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School Closures Make It Harder For Students With Disabilities To Learn Social Skills

For many of students with disabilities, socialization can be so important it shows up in their individualized education programs. Those are legally binding documents between schools and parents that guide students’ services and progress.


Erin Rodriguez said her son Ricky, 10, misses his friends and Scrabble competitions. She says the coronavirus outbreak been isolating for her three sons, who have autism and find a lot of social connections in school.

At Pin Oak Middle School, Elise Friou gets intensive reading instruction. She's 13 years old, in sixth grade and has Down syndrome. While her mom Jane Friou says she's made a lot of progress, Elise still reads somewhere on a second-grade level.

Keeping up with reading isn't what worries her mom the most, though, with school closed. She's more concerned about Elise keeping in touch with other kids.

People give her energy, and just saying hi to people in the hallway and eating lunch with friends is as important to her as learning is to me,” Friou said.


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Elise is very extroverted and loves to interact with classmates in theater and dance. She's quick to list off her friends from lunch: Audrey, Alexa, Abby.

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School closures across Texas have left many students missing the people they're used to seeing each day. This sudden shift can be extra difficult for students with disabilities. Learning social skills and being included as much as possible in mainstream classrooms is a key part of special education — one that's hard to replicate through online learning.

Now many Texas students — and their parents — are coping as best they can and trying to find moments of social connection on their own.

“For me what this signals is just how important the school environment is — the brick and mortar traditional school environment,” said Kristin McGuire, with the Texas Council of Administrators of Special Education.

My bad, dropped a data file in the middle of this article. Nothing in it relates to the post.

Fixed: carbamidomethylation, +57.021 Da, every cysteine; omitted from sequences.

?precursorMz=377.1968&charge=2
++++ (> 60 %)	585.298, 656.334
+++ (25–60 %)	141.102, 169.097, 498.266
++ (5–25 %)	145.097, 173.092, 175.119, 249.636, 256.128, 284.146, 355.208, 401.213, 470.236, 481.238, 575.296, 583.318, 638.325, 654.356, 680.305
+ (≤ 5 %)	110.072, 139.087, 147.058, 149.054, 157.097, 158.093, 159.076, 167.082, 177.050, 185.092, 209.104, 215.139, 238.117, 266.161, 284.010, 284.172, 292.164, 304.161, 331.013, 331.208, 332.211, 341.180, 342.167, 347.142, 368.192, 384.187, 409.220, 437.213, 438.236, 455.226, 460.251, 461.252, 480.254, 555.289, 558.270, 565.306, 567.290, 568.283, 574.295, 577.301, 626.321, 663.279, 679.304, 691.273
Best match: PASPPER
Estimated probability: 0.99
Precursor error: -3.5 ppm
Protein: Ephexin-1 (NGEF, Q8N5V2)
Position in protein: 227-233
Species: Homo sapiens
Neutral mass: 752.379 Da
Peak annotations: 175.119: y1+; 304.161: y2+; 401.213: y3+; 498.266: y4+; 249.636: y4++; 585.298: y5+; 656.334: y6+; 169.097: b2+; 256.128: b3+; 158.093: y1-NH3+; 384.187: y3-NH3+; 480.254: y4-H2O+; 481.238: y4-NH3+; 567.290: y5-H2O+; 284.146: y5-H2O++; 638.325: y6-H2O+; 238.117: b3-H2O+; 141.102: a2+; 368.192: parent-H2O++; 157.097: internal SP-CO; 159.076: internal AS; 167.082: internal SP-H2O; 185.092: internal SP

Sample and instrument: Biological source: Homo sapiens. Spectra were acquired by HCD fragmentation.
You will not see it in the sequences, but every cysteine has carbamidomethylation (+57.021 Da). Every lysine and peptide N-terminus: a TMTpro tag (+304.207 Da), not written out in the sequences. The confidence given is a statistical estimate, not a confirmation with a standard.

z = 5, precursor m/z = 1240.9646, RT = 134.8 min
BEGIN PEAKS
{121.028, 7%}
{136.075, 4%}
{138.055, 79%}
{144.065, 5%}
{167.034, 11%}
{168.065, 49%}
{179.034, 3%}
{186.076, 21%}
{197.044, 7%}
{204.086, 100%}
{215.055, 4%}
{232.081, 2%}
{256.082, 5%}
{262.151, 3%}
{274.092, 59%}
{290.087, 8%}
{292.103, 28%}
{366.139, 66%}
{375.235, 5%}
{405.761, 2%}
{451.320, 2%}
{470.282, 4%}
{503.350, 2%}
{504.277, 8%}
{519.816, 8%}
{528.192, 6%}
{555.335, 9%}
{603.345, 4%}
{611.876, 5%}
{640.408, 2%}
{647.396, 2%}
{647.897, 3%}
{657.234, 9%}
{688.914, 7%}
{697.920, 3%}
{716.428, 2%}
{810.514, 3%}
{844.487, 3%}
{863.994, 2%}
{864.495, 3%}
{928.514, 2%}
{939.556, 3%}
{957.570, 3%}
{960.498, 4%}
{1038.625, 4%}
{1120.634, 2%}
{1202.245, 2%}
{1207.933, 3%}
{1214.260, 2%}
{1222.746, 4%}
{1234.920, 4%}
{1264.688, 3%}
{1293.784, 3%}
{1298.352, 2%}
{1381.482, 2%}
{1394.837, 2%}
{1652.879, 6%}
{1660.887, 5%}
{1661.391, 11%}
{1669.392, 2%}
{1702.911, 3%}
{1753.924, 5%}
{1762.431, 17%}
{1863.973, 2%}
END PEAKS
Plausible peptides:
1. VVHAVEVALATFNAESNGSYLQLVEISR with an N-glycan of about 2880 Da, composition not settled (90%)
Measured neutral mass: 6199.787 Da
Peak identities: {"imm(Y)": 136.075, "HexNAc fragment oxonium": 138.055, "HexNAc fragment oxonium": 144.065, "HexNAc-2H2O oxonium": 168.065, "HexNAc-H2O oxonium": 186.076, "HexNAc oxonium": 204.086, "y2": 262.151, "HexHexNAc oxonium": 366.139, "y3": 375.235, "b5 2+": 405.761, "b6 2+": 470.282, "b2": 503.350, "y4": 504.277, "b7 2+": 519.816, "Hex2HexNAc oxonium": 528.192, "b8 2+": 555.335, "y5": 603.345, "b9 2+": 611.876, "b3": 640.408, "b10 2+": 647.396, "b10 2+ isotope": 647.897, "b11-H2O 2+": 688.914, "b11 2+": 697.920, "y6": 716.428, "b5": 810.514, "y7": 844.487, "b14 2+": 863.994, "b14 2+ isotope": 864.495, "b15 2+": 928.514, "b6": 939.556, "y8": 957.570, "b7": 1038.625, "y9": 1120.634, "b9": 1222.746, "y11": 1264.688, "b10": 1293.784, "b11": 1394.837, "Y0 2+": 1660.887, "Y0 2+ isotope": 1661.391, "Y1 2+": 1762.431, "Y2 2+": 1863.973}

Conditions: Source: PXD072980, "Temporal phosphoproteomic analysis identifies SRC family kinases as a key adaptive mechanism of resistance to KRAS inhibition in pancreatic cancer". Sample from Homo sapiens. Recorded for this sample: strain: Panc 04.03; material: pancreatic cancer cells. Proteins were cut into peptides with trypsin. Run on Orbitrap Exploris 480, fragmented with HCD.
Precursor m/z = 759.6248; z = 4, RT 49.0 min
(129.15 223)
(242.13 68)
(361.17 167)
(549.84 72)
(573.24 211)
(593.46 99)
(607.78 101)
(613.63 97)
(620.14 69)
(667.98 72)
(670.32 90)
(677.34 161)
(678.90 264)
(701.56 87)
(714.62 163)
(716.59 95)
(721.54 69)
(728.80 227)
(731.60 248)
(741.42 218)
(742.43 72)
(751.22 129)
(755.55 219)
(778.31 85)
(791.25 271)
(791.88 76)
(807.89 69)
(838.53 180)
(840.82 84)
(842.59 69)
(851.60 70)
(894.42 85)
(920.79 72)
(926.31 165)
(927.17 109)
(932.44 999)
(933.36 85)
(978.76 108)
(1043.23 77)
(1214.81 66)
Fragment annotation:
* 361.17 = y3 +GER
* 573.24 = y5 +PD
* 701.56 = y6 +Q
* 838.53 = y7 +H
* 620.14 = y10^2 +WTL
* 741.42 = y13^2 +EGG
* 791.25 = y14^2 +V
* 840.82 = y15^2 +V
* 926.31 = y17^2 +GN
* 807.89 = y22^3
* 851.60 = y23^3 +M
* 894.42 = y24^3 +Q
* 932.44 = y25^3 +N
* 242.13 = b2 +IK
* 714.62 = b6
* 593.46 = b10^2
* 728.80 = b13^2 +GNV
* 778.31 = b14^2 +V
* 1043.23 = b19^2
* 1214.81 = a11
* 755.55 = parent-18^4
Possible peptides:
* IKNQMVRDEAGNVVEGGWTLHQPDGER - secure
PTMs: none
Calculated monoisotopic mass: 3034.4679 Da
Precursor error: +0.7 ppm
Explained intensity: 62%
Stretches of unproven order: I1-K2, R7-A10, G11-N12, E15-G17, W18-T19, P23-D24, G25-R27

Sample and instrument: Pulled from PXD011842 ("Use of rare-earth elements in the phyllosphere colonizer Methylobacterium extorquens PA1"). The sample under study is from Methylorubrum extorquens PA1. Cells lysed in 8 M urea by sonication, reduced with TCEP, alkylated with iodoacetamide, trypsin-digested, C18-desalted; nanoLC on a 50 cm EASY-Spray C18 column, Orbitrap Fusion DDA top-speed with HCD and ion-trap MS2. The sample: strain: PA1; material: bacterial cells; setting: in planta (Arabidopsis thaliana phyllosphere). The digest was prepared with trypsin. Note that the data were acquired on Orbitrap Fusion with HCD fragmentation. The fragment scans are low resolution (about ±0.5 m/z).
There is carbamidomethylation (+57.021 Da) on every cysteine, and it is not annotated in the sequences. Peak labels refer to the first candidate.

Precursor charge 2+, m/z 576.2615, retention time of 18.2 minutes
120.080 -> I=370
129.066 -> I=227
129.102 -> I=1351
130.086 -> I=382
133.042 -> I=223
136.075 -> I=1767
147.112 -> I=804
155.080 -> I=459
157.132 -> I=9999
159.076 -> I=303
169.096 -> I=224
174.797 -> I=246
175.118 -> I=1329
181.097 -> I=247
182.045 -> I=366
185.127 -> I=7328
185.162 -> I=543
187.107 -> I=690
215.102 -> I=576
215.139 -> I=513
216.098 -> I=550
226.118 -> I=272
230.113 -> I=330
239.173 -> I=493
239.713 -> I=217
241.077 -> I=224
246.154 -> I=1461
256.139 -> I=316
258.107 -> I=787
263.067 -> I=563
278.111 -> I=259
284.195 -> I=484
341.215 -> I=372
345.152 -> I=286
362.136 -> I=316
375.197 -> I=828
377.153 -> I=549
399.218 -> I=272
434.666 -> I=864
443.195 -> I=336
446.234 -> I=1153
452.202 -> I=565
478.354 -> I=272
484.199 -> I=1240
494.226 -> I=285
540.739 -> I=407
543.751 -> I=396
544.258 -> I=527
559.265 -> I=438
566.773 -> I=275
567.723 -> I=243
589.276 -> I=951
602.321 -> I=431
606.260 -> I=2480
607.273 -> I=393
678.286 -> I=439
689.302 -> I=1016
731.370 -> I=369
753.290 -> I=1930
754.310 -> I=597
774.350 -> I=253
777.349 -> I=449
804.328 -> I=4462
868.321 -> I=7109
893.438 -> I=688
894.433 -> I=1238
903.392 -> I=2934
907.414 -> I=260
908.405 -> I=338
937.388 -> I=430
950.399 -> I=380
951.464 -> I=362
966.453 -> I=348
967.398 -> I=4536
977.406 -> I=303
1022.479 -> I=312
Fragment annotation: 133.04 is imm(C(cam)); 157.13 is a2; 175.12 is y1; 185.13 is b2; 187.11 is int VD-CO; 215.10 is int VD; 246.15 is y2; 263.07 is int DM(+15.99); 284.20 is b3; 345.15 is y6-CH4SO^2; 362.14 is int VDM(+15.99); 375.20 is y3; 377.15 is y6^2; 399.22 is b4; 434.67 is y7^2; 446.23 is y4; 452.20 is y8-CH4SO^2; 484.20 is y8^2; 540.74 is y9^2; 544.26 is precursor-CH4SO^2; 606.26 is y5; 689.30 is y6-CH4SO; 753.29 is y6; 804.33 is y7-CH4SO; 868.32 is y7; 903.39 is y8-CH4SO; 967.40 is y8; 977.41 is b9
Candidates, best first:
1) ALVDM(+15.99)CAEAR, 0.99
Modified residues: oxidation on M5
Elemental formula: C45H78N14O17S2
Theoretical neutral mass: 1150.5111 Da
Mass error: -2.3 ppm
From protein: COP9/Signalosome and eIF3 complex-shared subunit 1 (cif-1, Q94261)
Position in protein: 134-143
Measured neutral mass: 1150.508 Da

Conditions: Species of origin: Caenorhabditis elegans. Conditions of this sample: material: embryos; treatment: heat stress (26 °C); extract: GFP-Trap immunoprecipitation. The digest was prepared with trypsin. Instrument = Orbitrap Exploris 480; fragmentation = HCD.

For many students with disabilities, socialization can be so important it shows up in their “individualized education programs” — legally binding documents between schools and parents that guide students’ services and progress.

Socialization can look different for kids of different ages, McGuire said. For younger students, it can mean learning social cues. For older students, it can be part of their plan to transition from school to the real world.

“Socialization becomes part of how they get along with others,” Mcguire said. “Supervisors, coworkers, landlords.”

She says socialization is a huge component of special education, especially given the history of services in the U.S. education system, where students with disabilities used to be more segregated and isolated from general education students.

McGuire said some of that socialization, like group meetings with counselors, can be moved online. But not all of it.

“It's not just about academics,” she said. “It's about learning how to interact with people. It's about finding friends. It's about understanding the concept of how to live in society, and I think not having that is such a hard lesson at this point.”

Trying to connect online, at home

Erin Rodriguez says her older children help the youngest with schoolwork.

It's a lesson the Rodriguez family in San Antonio is figuring out as best they can. Erin Rodriguez says early on during the pandemic she saw memes on Facebook, joking that social distancing would be easier for people on the autism spectrum. One read, “I’ve been training for this my whole life!” she recounted.

But it's not that easy for her three sons, who are all autistic.

“For the three of them, really, school is a great way for them to work on socialization,” Rodriguez said. “So to not have school now is really isolating, and really it's just a whole different experience.”

They've tried to connect in other ways. Her middle son Frankie, 16, has spent a lot of time practicing music — the piano, trumpet and tuba — which he loves. Outside of practice, he and his bandmates set up their own video chat to hang out.

Her youngest son Ricky, 10, has seen friends on Zoom video conferences, and he plays some with his younger sister. Her oldest son Tony is a senior and National Merit Finalist, and is coming to terms with the fact graduation will probably be online.

“I feel like I probably miss the interaction with my classmates and my teachers and stuff,” Tony said. “Being at home, you don't really get much of that anymore.”

In Houston, Friou said her daughter Elise recently saw a friend in real life. The two girls visited for a whole hour and hope to do that again.

But they can’t sit too close. Until the pandemic is over, they’re talking from chairs six feet apart in the efront yard.

Elise Friou, 13, got to visit with a friend, maintaining a safe social distance. Her mom says Elise, who has Down Syndrome, is very extroverted and misses spending time with classmates.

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